1. First-degree prolapse: The uterus droops into the lower portion of the vagina.
2. Second-degree prolapse: The uterus falls to the level of the vaginal opening.
3. Third-degree prolapse: The cervix, which is located at the bottom of the uterus, sags to the vaginal opening and protrudes outside the body. This condition is also called procidentia, or complete prolapse.
4. Fourth-degree prolapse: The entire uterus protrudes entirely outside the vagina. This condition is also called procidentia, or complete prolapse.
Vaginal vault prolapse: This type of prolapse may occur following a hysterectomy (surgical removal of the uterus). Because the ligaments surrounding the uterus provides support for the top of the vagina, this condition is common after a hysterectomy. In vaginal vault prolapse, the top of the vagina gradually falls toward the vaginal opening. This may cause the walls of the vagina to weaken as well. Eventually, the top of the vagina may protrude out of the body through the vaginal opening, ultimately turning the vagina inside out. A vaginal vault prolapse is often accompanied by an enterocele.
A large percentage of women develop some form of vaginal prolapse during their lifetime, most commonly following menopause, childbirth, or a hysterectomy. Most women who develop this condition are older than 40 years of age. Many women who develop the symptoms of a vaginal prolapse do not seek medical help because of embarrassment or other reasons. Some women who develop a vaginal prolapse do not experience symptoms.
Questions to Ask the Doctor about Prolapsed Vagina
• How will the vaginal prolapse affect sexual relations?
• Will the condition affect the ability to have children?
• Are any nonsurgical treatments options appropriate?
• When is surgical repair necessary?
When to Call a Doctor and Seek Medical Help for a Prolapsed Vagina
Exams, Procedures, and Tests to Diagnose Vaginal Prolapse
How to Treat Vaginal Prolapse
Vaginal Prolapse Self-Care at Home
Treatments at home for vaginal prolapse.
Activity modification: For a vaginal prolapse that causes minor or no symptoms, the doctor may recommend activity modification such as avoiding heavy lifting or straining.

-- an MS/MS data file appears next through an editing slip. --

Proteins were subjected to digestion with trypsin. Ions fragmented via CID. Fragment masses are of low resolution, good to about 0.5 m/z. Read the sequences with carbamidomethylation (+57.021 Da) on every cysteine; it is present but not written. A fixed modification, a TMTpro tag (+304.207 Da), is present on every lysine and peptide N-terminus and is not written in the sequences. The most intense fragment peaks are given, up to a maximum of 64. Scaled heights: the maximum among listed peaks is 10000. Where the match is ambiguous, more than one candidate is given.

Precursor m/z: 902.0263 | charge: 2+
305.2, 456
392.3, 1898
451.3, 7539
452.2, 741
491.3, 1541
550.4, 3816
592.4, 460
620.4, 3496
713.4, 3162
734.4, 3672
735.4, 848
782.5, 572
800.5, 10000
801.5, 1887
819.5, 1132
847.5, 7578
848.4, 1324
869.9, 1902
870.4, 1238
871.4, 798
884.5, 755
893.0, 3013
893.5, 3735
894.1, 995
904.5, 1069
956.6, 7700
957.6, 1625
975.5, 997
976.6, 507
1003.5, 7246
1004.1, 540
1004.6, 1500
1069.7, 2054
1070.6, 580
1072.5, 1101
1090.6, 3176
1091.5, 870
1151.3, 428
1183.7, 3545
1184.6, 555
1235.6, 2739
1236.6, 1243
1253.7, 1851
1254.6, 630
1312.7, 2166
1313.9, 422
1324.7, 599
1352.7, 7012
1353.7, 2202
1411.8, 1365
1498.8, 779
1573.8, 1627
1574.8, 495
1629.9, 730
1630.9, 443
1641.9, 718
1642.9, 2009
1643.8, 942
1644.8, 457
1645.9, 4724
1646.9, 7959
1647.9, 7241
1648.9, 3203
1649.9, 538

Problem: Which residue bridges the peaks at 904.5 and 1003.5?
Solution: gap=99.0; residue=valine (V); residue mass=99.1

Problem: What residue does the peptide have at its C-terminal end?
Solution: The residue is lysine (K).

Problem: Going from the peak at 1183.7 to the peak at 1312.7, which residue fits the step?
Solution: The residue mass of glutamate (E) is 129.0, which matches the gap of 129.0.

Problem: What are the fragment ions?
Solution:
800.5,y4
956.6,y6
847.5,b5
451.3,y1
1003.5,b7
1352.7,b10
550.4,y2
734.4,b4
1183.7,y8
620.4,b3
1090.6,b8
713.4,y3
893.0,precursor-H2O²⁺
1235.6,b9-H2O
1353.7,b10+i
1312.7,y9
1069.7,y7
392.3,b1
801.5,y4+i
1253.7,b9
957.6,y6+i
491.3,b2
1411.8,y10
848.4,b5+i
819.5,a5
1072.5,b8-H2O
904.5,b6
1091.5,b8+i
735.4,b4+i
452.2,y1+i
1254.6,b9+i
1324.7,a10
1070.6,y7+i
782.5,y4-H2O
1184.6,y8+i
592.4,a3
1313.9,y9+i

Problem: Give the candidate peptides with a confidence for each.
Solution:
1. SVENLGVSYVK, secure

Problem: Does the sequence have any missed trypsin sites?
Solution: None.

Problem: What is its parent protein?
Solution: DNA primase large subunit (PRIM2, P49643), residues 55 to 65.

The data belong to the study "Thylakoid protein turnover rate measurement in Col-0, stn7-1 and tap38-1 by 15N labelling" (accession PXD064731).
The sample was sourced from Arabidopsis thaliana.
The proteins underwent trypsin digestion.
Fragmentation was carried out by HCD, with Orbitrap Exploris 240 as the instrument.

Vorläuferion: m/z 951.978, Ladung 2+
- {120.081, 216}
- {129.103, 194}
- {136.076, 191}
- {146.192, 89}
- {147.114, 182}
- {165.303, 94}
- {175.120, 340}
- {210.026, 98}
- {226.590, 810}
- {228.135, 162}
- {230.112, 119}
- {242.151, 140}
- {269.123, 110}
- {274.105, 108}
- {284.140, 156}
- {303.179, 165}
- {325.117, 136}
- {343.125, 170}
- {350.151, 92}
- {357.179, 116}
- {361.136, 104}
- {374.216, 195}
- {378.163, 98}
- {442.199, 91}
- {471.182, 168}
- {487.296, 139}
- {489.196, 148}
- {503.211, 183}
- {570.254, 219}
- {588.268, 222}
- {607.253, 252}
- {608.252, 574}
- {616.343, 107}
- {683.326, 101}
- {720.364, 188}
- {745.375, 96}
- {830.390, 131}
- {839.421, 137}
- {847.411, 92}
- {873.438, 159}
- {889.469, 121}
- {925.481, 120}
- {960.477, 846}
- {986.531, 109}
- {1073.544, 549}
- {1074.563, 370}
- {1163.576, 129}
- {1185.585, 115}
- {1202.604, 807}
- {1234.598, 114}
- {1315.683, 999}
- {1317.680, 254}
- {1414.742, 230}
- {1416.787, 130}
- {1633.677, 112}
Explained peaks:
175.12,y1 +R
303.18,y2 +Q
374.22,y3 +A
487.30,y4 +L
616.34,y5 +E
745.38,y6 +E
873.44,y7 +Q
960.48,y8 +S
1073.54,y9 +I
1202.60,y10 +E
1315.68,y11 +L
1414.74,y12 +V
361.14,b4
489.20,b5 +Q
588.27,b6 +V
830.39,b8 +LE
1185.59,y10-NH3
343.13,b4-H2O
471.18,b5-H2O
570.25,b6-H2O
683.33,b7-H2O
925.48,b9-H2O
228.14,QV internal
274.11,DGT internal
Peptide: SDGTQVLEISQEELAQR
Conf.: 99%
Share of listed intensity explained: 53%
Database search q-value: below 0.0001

Pessary: A pessary is a small device, usually made of soft plastic or rubber, that is placed within the vagina for support. Pessaries come in many different varieties. This nonsurgical treatment option may be the most appropriate for women who are not sexually active, cannot have surgery for medical reasons or because of advanced age, or plan to have surgery but need a temporary nonsurgical option until surgery can be performed (for example, women who are pregnant or in poor health). Pessaries must be removed and cleaned at regular intervals to prevent infection or erosion into the vaginal walls. Some pessaries are designed to allow the woman to do this herself. A doctor must remove and clean other types. Oestrogen cream is commonly used along with a pessary to help prevent infection and vaginal wall erosion. Some women find that pessaries are uncomfortable or that they easily fall out or that they cannot be retained (i.e., they fall out).
Kegel exercises: These are exercises used to tighten the muscles of the pelvic floor. Kegel exercises can be tried to treat mild-to-moderate cases of vaginal prolapse or to supplement other treatments for prolapses that are more serious.
Vaginal Prolapse Medical Treatment
Vaginal Prolapse Medications
Oestrogen replacement therapy may be used to help the body strengthen the muscles in and around the vagina. Oestrogen replacement therapy may be contraindicated (such as in a people with certain types of cancer) and has been associated with certain health risks including increased risk of blood clots and stroke, particularly in older postmenopausal women. Women’s bodies cease producing oestrogen naturally after menopause, and the muscles of the vagina may weaken as a result.
In mild cases of vaginal prolapse, oestrogen may be prescribed in an attempt to reverse vaginal prolapse symptoms, such as vaginal weakening and incontinence. For more severe prolapses, oestrogen replacement therapy may be used along with other types of treatmenT.
Vaginal Prolapse Surgery and Recovery
Alternative Therapy for Vaginal Prolapse
Physical therapy such as electrical stimulation and biofeedback may be used to help strengthen the muscles in the pelvis.
Electrical stimulation: A doctor can apply a probe to targeted muscles within the vagina or on the pelvic floor. The probe is hooked up to a device that measures and delivers small electrical currents that contract the muscles. These contractions help strengthen the muscles. A less intrusive type of electrical stimulation is available that magnetically stimulates the nerve that supplies the pelvic floor muscles from outside the body. This activates these and may help treat incontinence.
Biofeedback: A sensor is used to monitor muscle activity in the vagina and on the pelvic floor. The doctor can recommend exercises that the woman can use to strengthen these muscles. In some cases, these exercises may help strengthen the muscles enough to reverse or relieve some symptoms related to vaginal prolapse. The sensor can monitor the muscular contractions during the exercises, and the doctor may be able to determine if the targeted muscles would benefit from the exercises.
Vaginal Prolapse Follow-up
Vaginal Prolapse Prognosis and Cure
• Vaginal prolapse is rarely a life-threatening condition.
• Some mild cases can be treated without surgery.
• More severe cases of vaginal prolapse will likely require surgery for correction.
• Vaginal prolapse surgery is generally successful, but recurrence remains an issue.